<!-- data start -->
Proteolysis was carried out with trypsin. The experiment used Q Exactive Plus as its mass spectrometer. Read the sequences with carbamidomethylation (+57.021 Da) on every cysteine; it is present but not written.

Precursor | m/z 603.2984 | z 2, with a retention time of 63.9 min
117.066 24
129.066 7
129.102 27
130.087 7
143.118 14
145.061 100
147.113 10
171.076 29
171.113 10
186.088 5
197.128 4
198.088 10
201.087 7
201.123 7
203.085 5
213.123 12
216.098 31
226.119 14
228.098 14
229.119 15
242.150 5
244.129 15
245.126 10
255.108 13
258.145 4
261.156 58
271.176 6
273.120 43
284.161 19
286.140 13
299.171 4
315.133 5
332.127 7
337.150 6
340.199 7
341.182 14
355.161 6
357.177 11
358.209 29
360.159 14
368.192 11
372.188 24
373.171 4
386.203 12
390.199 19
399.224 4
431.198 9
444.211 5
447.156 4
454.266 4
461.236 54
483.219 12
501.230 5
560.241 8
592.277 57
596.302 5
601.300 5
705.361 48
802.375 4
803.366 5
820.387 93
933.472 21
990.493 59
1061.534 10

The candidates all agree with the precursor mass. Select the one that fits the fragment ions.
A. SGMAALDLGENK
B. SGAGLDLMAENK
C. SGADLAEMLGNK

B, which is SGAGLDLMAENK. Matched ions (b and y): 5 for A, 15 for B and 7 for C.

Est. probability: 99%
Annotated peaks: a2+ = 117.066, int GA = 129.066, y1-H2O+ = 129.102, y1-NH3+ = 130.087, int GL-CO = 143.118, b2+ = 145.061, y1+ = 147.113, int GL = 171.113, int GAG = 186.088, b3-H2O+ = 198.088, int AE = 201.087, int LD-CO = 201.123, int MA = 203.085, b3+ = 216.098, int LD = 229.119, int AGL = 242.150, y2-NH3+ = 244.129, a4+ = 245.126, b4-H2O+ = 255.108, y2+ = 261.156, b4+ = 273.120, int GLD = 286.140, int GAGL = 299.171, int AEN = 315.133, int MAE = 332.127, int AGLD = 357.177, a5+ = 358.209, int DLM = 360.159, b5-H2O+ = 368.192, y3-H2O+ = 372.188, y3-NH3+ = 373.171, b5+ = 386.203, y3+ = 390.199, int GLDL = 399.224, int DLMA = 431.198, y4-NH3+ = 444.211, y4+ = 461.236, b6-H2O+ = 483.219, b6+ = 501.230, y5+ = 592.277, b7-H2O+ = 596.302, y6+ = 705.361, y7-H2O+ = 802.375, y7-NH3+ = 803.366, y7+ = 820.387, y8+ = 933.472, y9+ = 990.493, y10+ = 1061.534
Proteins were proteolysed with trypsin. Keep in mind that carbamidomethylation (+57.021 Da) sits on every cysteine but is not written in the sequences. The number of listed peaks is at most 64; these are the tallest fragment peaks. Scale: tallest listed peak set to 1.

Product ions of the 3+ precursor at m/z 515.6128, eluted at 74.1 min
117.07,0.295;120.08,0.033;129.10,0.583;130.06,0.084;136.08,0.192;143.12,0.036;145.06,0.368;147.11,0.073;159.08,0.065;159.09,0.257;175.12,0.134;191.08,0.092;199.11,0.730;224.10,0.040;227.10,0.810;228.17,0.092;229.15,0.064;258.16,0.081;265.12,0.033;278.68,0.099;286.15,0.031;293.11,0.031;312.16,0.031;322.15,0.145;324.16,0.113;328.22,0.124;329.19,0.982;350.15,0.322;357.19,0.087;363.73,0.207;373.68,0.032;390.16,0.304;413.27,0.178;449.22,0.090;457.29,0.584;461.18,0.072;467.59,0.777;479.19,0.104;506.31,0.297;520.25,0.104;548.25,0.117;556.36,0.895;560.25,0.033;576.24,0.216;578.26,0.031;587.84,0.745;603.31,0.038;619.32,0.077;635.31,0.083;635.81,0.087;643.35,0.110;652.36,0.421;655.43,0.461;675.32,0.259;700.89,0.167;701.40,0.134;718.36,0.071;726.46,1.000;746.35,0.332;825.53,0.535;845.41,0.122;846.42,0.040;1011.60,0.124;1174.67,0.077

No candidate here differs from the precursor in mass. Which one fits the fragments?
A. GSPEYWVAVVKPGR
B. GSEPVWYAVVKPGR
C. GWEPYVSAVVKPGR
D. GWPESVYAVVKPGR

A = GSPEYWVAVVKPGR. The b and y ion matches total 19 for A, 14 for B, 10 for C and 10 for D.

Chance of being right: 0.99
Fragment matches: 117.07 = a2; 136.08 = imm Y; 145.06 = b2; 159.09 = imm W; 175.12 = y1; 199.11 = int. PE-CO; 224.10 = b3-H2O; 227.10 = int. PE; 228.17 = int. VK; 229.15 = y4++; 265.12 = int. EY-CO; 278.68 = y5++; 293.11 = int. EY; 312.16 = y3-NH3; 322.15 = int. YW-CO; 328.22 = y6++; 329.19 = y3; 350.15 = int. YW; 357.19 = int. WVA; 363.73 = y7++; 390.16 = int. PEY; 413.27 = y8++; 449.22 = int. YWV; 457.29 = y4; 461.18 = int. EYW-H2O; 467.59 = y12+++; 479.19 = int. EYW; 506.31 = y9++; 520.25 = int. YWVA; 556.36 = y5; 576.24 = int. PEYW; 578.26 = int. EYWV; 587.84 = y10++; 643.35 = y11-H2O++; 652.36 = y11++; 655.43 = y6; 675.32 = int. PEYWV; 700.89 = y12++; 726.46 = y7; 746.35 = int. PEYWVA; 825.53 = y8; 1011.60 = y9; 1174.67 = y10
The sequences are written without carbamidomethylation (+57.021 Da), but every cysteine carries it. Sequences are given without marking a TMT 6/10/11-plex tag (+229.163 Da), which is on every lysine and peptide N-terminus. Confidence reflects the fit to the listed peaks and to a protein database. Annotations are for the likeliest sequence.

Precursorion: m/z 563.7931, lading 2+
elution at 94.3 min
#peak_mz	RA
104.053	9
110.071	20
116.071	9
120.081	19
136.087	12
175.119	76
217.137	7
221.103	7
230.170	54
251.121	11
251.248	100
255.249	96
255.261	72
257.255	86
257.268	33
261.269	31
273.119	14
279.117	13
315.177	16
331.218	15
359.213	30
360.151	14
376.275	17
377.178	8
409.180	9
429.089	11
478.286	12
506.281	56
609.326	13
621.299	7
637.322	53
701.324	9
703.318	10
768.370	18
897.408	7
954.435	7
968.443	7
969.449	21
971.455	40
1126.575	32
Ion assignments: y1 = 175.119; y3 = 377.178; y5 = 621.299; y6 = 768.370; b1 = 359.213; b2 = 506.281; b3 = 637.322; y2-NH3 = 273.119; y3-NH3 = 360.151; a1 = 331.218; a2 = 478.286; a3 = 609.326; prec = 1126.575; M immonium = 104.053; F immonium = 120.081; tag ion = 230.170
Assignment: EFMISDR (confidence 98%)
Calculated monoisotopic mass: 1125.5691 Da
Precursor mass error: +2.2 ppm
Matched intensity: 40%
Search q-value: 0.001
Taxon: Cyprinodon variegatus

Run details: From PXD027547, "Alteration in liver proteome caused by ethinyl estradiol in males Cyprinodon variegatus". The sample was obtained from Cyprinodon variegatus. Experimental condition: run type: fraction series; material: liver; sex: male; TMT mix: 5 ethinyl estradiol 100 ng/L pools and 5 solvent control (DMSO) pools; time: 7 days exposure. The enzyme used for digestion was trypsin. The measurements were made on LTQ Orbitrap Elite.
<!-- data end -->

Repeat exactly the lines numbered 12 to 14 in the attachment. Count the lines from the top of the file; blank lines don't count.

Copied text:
186.088 5
197.128 4
198.088 10